California federal courts saw a pair of new suits filed by the same plaintiff on the same day against Marriott International and Gallup Inc. Both suits claimed that the hotel chain and the polling company made unsolicited calls to Jason Hartley's cellphone number despite the fact that it was registered on the National Do Not Call Registry since December 2004.

Marriott repeatedly called the number with marketing for vacations or rewards, in one case with a prerecorded message congratulating Hartley on being drawn as a winner in a contest. The plaintiff also asserted that although he answered one of the calls and selected the option to be placed on an internal do not call list, he received yet another phone call.

As for Gallup, Hartley claimed he was "frustrated and distressed" that the company "harassed" him with a call using an automatic telephone dialing system. Both suits seek to represent a nationwide class of plaintiffs estimated to number "in the several thousands," requesting statutory damages for negligent as well as knowing and/or willful violations of the TCPA.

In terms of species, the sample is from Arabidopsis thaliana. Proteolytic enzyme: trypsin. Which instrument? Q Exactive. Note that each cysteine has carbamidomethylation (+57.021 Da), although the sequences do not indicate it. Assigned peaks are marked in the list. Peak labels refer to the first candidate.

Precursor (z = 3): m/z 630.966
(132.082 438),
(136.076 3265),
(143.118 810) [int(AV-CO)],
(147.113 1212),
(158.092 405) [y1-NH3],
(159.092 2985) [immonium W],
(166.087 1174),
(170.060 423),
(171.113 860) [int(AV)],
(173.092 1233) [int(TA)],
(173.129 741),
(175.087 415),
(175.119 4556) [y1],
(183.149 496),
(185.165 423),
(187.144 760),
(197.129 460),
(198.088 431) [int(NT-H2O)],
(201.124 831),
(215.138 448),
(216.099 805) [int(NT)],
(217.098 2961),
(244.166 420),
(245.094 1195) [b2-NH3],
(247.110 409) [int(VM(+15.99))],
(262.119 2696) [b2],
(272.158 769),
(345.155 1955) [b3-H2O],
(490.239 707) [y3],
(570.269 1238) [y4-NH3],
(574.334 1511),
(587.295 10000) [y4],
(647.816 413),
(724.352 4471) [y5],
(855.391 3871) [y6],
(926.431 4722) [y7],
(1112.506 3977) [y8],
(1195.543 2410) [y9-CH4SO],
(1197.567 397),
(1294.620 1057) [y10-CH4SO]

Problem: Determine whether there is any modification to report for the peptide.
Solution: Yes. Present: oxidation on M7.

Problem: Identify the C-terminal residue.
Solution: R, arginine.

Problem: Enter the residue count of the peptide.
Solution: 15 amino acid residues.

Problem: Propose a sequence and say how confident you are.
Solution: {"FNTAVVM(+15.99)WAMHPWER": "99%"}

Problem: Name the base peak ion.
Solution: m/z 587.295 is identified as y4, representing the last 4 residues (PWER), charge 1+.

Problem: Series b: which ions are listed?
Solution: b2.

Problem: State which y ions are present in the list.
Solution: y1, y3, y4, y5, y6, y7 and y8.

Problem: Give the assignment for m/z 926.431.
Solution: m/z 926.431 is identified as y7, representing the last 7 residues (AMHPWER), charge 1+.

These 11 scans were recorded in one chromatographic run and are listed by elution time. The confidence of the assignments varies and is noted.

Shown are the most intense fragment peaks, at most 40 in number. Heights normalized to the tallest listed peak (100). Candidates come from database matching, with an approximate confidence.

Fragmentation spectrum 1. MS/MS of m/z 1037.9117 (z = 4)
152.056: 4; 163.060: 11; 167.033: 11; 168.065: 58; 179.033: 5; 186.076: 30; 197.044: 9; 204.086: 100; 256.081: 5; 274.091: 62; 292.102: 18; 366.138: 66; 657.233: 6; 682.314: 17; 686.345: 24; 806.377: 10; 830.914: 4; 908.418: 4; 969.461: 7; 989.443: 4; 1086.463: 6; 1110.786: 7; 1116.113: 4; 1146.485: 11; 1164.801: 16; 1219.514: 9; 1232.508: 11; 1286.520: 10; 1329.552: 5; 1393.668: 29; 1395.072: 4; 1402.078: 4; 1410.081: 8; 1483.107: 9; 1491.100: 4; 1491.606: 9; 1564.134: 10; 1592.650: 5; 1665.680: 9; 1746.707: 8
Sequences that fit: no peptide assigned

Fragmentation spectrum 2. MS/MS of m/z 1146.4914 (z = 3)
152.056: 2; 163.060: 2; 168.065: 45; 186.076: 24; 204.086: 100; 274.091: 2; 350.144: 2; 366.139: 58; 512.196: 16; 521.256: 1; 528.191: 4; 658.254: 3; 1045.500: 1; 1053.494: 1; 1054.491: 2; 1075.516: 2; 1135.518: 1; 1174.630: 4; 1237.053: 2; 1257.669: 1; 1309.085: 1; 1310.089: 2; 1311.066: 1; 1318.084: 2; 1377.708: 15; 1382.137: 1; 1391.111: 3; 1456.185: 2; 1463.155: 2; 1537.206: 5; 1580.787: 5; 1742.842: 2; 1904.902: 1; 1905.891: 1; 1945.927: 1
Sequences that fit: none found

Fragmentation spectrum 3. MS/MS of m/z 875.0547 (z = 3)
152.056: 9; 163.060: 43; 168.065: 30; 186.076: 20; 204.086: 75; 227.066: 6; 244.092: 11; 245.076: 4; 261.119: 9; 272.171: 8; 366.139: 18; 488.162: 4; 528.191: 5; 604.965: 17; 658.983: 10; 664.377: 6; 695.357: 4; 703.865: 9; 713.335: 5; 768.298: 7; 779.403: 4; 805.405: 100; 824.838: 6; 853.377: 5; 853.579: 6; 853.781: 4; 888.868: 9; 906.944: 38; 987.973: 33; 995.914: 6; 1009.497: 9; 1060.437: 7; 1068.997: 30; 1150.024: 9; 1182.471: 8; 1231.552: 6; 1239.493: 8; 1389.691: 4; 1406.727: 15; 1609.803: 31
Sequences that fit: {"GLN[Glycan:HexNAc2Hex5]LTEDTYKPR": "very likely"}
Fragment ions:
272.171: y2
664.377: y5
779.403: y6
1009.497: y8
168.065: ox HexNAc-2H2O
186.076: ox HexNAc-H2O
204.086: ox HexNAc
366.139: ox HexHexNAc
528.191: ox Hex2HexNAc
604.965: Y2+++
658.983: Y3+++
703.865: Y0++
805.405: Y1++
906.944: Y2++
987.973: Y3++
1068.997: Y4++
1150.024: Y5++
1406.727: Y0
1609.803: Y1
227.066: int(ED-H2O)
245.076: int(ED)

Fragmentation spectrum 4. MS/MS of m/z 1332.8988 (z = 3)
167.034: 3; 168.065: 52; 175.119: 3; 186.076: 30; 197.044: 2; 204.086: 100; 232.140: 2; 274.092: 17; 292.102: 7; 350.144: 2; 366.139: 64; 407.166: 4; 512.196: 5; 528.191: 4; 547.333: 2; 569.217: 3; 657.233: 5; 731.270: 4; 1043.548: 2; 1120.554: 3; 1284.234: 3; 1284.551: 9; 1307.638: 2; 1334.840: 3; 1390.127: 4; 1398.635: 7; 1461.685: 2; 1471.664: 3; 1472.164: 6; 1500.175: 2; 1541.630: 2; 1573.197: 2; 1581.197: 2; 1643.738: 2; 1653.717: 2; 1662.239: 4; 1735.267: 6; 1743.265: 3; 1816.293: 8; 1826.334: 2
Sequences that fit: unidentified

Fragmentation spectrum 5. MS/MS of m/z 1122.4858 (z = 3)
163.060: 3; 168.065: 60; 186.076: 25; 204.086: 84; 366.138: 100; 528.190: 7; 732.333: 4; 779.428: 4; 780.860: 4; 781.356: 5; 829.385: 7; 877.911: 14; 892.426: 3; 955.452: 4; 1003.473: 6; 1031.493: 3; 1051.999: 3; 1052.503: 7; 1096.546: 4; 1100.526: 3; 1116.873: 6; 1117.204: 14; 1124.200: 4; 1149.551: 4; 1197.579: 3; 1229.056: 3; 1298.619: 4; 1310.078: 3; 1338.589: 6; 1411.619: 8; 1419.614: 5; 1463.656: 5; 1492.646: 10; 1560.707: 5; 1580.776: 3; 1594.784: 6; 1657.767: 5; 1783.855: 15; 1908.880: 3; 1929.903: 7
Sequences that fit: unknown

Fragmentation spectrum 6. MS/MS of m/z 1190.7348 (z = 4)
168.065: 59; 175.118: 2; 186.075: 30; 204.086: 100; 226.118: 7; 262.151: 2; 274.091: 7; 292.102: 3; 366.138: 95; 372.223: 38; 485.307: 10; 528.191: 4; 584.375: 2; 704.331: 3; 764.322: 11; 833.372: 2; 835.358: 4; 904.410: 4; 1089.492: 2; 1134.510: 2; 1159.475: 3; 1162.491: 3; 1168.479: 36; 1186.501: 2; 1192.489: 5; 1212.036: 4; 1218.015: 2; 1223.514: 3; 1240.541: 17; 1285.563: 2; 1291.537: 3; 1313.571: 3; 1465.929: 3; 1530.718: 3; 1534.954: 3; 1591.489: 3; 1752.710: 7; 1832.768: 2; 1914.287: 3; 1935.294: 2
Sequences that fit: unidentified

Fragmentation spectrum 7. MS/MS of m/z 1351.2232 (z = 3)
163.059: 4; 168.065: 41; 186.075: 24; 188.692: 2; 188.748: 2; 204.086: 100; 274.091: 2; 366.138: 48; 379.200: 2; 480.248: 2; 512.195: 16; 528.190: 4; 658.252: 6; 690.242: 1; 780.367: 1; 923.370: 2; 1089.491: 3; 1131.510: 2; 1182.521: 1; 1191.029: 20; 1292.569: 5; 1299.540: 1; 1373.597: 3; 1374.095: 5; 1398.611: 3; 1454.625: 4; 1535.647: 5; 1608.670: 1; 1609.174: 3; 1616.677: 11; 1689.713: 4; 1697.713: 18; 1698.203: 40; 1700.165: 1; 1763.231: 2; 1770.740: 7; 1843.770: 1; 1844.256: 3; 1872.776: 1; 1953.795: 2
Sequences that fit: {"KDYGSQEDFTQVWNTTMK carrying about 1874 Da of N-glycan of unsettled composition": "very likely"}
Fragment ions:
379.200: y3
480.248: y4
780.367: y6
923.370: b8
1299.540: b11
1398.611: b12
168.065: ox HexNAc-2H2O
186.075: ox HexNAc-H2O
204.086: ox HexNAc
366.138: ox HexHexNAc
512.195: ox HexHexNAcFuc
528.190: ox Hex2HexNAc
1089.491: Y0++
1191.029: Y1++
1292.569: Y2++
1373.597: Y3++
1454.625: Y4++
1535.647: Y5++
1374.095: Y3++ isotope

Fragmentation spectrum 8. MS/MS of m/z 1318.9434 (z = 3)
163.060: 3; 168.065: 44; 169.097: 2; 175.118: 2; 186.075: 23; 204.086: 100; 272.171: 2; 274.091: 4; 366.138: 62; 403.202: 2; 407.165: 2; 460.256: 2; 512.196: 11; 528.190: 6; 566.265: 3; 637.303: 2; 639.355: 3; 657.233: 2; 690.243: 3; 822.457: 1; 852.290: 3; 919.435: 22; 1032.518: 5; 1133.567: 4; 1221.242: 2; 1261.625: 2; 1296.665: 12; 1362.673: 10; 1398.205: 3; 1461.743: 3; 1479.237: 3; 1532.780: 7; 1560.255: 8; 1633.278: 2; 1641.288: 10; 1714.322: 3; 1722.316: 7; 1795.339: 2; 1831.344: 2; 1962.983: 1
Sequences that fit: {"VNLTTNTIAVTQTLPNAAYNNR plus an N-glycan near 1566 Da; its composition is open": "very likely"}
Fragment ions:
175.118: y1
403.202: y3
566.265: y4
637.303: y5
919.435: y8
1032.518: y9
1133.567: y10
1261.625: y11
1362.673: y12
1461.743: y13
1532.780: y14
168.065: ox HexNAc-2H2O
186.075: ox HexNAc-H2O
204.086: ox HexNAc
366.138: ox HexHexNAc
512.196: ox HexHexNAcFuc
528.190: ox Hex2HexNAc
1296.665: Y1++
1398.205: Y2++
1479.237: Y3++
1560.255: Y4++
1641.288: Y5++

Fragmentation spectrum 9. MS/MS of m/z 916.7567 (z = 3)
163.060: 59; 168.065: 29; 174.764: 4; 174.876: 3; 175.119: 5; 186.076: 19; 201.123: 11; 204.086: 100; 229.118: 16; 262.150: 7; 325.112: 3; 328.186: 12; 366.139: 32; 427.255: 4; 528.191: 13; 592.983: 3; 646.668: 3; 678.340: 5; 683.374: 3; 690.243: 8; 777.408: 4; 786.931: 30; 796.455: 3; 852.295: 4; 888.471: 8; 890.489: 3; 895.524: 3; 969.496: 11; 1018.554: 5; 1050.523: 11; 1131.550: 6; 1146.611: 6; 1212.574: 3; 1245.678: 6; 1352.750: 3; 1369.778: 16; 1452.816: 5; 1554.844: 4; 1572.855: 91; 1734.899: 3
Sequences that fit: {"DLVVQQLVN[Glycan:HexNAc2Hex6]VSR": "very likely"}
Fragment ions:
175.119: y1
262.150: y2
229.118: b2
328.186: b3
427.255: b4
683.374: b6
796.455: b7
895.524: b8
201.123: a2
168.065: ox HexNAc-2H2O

To read the complaint in Hartley v. Marriott International, Inc., click here.

To read the complaint in Hartley v. Gallup, Inc., click here.

Why it matters: TCPA class actions continue to be on the rise, underscoring the importance of good compliance to ward off such claims. Moreover, the complaint against Gallup shows that the need for compliance is not limited to companies which make marketing calls, but rather, all companies which utilize telephonic communications as part of their business.

For further information on this topic please contact Christine Reilly at Manatt Phelps & Phillips LLP's Los Angeles office by telephone (+1 310 312 4000) or email ([email protected]). Alternatively, contact Diana L Eisner at Manatt Phelps & Phillips LLP's Washington DC office by telephone (+1 202 585 6550) or email ([email protected]). The Manatt Phelps & Phillips LLP website can be accessed at‚Äč.

This update has been reproduced in its original format from Lexology –